Headmaster’s Assembly – 15 March 2019

Earlier this month I received a letter from a boy. In the letter, the writer asked me why we spend so much time talking about bullying yet always talk about bullying from the bully’s or the victim’s perspective. We give advice on how to react to bullying and encourage people not to be bullies themselves. What we don’t do though, is spend enough time talking about witnesses to bullying and that is what the writer was wanting help with. Simply put – if we are ourselves witnesses or bystanders to bullying or behaviour that hurts someone else, what do we do? Or put another way, when is “fun” and “teasing” not so much fun anymore and what do we do?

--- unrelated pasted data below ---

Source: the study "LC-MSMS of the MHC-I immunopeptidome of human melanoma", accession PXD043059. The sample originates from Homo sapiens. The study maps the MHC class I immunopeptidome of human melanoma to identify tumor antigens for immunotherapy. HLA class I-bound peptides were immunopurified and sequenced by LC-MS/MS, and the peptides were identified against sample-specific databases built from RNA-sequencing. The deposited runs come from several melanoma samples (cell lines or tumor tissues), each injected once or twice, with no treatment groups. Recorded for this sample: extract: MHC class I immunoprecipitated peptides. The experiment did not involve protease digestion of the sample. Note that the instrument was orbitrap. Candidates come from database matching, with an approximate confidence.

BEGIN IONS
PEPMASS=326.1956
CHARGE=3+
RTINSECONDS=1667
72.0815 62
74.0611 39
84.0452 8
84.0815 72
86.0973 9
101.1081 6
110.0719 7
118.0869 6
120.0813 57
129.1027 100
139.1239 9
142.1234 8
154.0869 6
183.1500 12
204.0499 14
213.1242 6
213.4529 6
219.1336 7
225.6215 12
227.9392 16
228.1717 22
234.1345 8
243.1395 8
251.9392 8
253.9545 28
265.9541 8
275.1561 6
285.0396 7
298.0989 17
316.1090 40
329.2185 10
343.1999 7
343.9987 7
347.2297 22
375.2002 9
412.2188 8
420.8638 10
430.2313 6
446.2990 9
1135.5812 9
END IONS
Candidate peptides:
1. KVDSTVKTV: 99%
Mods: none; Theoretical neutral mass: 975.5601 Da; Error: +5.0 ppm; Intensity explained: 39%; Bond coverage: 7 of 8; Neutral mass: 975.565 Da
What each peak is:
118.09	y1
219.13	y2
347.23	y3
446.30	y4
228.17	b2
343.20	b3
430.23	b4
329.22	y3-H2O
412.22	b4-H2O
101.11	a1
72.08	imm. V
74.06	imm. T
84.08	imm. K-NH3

Headmaster’s Assembly – 11 January 2019

Identity and Tribalism The word “identity” means an affiliation, a connection, a sense of being who you are. The word “tribalism” means the behaviour and attitudes that stem from strong loyalty to one’s own tribe or social group. A “tribe” is simply a group of people connected by blood or circumstance and today I refer […]